I managed a multimedia group at Project Athena at MIT called the Visual Computing Group. It was an effort to integrate video and photography into the educational computing environment. We prided ourselves on being "application driven", basically making the software conform to the needs of learning environments. In that regard, prototyping different kinds of content was important. One of the connections I made was with the Smithsonian Institution's Department of Natural History. In addition to biology collections they also had a large collection of Native American artifacts. They were very interested in the notion of digitizing things and repatriating them to the tribes they originated from. We went down to Washington and took photographs as well as digitizing print images they had and made up a multimedia piece using our technology. We got word that Ross Perot was interested in visiting MIT to see the latest digital technology work. We also knew from the Smithsonian that he was interested in opening a museum in Dallas that would have no permanent collection and would basically borrow exhibition materials and display them. He came to visit us and we sat him down in front of our visual workstation and proceeded to show him some of the work we had done. We had invited curators from the Smithsonian to attend as well so that when we showed him the Native American work they could pitch him the repatriation idea. They never got to do that. While he was looking at the Native American application he said "This is real interesting. You know when I met with some of the chiefs in Dallas to talk about exhibitions that actually ... can you believe this? ... they wanted their stuff back! Can you believe it? They actually thought maybe we could give them their stuff back! " The group from the Smithsonian got up and quietly walked out.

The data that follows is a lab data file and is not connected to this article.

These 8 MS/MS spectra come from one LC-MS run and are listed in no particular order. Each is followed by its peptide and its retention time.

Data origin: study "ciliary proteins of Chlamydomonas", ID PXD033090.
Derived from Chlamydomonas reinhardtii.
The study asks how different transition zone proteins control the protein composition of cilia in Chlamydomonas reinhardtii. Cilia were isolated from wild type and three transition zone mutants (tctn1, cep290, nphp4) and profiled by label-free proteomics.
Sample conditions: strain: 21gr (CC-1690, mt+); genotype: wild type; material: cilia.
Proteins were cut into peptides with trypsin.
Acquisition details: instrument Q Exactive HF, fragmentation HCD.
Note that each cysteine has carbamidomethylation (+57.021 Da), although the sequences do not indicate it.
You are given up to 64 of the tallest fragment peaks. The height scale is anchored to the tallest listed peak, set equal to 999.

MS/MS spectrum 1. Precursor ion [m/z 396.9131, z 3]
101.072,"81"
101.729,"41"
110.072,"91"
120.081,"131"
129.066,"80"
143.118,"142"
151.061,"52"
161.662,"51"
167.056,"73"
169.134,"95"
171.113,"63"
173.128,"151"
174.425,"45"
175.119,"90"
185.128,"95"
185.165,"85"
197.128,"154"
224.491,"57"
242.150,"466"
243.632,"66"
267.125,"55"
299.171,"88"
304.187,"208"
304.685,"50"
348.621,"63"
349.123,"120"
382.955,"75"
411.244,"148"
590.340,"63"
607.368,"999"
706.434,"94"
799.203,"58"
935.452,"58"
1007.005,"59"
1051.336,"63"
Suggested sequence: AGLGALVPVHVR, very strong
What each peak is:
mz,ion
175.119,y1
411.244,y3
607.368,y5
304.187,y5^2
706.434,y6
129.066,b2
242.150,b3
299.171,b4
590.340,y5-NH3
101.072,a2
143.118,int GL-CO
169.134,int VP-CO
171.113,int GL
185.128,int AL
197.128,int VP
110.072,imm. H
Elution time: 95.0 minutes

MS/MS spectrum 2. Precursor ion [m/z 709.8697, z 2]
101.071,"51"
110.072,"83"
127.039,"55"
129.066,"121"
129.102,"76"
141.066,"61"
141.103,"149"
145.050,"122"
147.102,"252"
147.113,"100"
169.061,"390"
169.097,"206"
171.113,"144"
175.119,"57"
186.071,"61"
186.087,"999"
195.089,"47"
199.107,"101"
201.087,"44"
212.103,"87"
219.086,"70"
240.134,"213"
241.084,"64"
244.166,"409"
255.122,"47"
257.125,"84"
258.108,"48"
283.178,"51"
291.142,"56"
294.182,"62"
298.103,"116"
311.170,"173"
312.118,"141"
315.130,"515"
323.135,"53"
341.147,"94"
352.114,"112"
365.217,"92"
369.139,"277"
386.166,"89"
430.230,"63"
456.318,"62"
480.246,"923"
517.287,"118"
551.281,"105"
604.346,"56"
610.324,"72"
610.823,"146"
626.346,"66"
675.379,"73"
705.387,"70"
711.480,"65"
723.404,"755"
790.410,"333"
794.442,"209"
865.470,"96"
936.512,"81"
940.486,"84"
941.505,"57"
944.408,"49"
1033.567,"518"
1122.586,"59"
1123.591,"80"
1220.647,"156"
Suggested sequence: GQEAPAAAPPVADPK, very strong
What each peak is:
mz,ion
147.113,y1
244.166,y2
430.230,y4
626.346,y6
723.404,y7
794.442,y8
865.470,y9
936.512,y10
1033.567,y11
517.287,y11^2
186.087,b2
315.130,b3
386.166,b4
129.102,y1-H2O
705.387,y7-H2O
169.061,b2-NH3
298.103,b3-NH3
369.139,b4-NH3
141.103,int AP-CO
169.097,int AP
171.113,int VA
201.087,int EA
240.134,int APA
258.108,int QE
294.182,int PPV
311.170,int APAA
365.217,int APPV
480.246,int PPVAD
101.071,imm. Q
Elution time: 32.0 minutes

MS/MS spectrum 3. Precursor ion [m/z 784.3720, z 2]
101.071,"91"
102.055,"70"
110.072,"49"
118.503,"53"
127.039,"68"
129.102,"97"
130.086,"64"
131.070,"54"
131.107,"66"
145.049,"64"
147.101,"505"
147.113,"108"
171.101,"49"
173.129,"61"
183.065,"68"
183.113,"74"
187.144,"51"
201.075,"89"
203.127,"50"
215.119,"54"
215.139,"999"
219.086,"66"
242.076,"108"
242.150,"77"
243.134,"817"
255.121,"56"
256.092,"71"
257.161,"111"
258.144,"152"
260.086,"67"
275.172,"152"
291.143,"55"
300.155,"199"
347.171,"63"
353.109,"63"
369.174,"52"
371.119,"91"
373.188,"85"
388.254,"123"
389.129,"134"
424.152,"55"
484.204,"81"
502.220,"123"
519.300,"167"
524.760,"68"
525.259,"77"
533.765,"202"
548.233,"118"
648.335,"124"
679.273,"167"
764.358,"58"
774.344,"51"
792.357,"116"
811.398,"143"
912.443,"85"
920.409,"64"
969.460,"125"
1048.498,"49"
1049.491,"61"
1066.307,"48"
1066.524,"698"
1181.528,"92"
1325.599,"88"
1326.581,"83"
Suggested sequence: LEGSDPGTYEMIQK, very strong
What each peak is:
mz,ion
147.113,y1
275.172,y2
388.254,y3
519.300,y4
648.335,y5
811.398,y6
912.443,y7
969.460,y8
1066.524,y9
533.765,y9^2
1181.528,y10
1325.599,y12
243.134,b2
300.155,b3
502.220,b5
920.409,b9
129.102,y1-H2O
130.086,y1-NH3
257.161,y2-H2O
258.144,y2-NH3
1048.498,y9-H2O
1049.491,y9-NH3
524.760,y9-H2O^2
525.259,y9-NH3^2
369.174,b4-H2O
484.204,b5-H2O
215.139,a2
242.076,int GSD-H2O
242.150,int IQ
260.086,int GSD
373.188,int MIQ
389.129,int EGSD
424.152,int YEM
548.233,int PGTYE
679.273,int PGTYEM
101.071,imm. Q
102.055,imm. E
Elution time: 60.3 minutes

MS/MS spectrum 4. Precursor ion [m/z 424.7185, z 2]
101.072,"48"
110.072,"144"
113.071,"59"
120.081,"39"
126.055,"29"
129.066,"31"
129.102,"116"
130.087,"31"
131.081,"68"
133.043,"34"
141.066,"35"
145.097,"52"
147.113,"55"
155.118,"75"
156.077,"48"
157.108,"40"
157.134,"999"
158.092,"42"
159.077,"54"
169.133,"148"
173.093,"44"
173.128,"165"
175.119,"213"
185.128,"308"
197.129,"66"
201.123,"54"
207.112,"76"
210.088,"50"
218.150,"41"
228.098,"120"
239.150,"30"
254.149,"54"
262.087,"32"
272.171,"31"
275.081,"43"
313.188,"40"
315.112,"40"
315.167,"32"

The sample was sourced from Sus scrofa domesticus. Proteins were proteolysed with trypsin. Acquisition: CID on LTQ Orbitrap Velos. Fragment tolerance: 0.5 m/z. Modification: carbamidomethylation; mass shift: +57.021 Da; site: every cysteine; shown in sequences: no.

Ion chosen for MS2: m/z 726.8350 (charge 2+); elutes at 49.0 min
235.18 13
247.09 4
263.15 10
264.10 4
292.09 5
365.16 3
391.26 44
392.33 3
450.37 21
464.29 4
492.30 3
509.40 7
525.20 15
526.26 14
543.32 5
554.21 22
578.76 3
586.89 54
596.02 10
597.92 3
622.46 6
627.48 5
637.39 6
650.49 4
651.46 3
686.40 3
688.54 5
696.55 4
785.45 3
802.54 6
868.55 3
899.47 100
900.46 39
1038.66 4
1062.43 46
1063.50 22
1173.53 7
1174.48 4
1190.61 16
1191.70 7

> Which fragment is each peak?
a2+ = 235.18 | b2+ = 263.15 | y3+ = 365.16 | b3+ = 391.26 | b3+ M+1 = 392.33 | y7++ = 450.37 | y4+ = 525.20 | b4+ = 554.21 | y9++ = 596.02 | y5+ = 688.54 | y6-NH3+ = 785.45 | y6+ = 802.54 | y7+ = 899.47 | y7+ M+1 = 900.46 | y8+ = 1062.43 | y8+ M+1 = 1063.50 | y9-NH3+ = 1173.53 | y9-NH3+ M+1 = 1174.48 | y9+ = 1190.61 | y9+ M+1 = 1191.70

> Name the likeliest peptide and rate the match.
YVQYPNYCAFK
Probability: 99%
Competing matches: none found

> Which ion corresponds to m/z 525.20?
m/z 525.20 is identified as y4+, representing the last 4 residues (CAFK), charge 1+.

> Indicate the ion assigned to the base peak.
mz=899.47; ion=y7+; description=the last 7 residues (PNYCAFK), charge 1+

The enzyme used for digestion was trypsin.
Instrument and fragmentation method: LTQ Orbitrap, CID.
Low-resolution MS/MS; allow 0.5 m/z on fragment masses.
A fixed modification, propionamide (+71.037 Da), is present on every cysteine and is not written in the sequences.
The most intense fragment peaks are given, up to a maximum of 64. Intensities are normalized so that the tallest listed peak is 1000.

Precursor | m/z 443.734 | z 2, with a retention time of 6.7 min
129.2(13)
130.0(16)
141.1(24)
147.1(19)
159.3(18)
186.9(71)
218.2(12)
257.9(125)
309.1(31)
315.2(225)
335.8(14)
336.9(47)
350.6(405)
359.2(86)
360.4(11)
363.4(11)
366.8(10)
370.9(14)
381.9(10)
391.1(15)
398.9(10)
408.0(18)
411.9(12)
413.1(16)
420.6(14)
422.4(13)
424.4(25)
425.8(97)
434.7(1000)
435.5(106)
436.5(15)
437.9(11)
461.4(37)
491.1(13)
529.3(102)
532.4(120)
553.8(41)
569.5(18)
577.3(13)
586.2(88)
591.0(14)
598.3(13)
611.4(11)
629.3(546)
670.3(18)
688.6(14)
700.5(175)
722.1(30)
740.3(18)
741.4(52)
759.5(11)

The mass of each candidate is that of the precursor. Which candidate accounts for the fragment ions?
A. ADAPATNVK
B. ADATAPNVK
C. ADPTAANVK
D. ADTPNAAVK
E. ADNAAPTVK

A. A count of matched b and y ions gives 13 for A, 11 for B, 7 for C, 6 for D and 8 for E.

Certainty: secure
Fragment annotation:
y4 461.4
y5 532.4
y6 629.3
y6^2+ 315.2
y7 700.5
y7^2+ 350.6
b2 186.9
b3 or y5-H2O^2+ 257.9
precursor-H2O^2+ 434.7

Visual Computing Group Native American application.